I was so excited when I found fresh Turmeric at my local supermarket last week I just could not resist buying it.
Turmeric comes from a gnarled root (rhizome to be botanically correct!) of the ginger family. Two years ago I bought a root that started sprouting and I have had a few leaves sprout every year, but have not had the courage to harvest any yet. The plants die down in winter and need high temperatures and plenty of water to flourish. After all they flourish in the humid and hot regions of their native South East Asia and India. We have certainly had the heat and my plant gets the odd splash of grey sink water, so it is not flourishing!
We usually buy Turmeric in a powder form. The deep yellow is an essential colouring component to curries and pickles. The flavour is earthy and mild of mustard. If used in excess it can be bitter.
Recently the health benefits of dried and fresh turmeric have brought it into fashion in our kitchens. As I don’t drink cows milk I made a delicious warm spiced latte using almond and coconut milk last winter. Chefs are using it in salad dressings, savoury butters, in baking and soups.
They say it’s healthy!
Apparently the health benefits have not been medically proven but it is has been used in Chinese and Indian medicine for millennia. Turmeric contains a yellow coloured chemical called curumin, which is responsible for its health attributes. It is said to be a powerful anti oxidant and have anti-inflammatory properties. Other cures range from preventing cancer, Alzheimer’s and weight loss, so what the hell….. just enjoy it! You cannot overdose as you need at least 5ml (a teaspoonful) per day for it to be effective! Apparently it is available in capsule form for those who want the medicinal benefits.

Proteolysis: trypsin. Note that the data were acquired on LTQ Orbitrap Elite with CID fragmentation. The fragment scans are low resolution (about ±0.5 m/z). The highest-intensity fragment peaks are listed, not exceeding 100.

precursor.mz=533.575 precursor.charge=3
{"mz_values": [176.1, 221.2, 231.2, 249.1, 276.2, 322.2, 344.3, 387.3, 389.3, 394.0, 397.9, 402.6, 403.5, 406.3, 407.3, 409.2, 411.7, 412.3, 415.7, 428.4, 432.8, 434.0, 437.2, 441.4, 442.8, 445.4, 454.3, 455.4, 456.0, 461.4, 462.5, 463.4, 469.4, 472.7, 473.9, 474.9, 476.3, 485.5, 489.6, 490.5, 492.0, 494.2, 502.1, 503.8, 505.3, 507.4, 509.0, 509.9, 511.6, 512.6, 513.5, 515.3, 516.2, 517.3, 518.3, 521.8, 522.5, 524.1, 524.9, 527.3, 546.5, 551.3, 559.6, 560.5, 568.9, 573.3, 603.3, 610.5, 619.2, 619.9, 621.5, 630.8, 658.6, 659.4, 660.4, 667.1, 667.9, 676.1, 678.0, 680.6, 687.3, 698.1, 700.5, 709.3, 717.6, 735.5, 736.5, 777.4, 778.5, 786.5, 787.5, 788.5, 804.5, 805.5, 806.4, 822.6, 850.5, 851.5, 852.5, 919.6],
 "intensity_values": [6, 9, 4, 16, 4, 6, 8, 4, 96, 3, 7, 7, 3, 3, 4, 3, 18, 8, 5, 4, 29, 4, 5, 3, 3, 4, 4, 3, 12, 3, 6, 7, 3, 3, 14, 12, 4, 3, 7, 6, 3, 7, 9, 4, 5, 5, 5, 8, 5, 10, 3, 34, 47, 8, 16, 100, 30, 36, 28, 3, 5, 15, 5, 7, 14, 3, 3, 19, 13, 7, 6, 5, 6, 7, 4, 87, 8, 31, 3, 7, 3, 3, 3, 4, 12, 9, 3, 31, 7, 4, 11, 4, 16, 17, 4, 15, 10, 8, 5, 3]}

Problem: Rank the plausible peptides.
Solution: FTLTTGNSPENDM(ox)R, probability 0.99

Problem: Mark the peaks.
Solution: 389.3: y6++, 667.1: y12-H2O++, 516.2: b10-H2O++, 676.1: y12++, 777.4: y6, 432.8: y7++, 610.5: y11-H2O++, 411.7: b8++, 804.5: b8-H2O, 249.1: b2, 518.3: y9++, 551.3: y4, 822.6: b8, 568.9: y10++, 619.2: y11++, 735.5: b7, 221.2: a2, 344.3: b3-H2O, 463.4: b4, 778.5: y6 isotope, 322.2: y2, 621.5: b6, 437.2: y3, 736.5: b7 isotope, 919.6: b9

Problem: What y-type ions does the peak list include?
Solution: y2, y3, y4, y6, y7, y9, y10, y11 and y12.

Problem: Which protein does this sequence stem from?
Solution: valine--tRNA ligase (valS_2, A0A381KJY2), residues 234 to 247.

For me, it’s the rich golden colour that I just love.
Using fresh turmeric requires some care as the yellow dye is pretty potent. Yes, it has been used to dye fabrics and carpets in Asia for centuries.
Here are some watch points
- Either use gloves or a plastic bag to protect your hands
- Do not use plastic chopping boards or containers as they stain easier
- Rather use a metal stick blender in a glass bowl as it will stain your blender bowl
- Do not use a wooden spoon, use metal or a black Tephlon spoon if you have one
- Pale enamel saucepans will be stained, so use stainless steel
If you buy Turmeric root, make a turmeric paste to use at a later date.
5cm turmeric root, peeled and grated
5cm ginger root, peeled and grated
50ml canola or coconut oil
Additional 200ml water if required
Combine the grated roots, oil and 100ml water. Bring to the boil and stir continually. If too much water evapourates, add more to retain a paste-like consistency. Boil f or at least 2 minutes.
Place paste in a jar in the fridge or freezer and use as required.
When we were Thailand we had the most memorable Chicken curry with mango, so when I started peeling the fresh turmeric my taste memories revived! As usual I used the fresh turmeric and other fresh spices to make a delicious Mango Chicken Curry (recipe here). The colour is magnificent and the flavours sublime. Mark maintains its the best curry he has ever eaten!
As I still have plenty of fresh turmeric I used exactly the same recipe but used seafood instead of chicken. This time I added cubed white fish, a few prawns, mussels and calamari tubes to the simmering sauce, just for about 5 minutes, until the seafood was cooked! I also omitted the mango. It was delicious!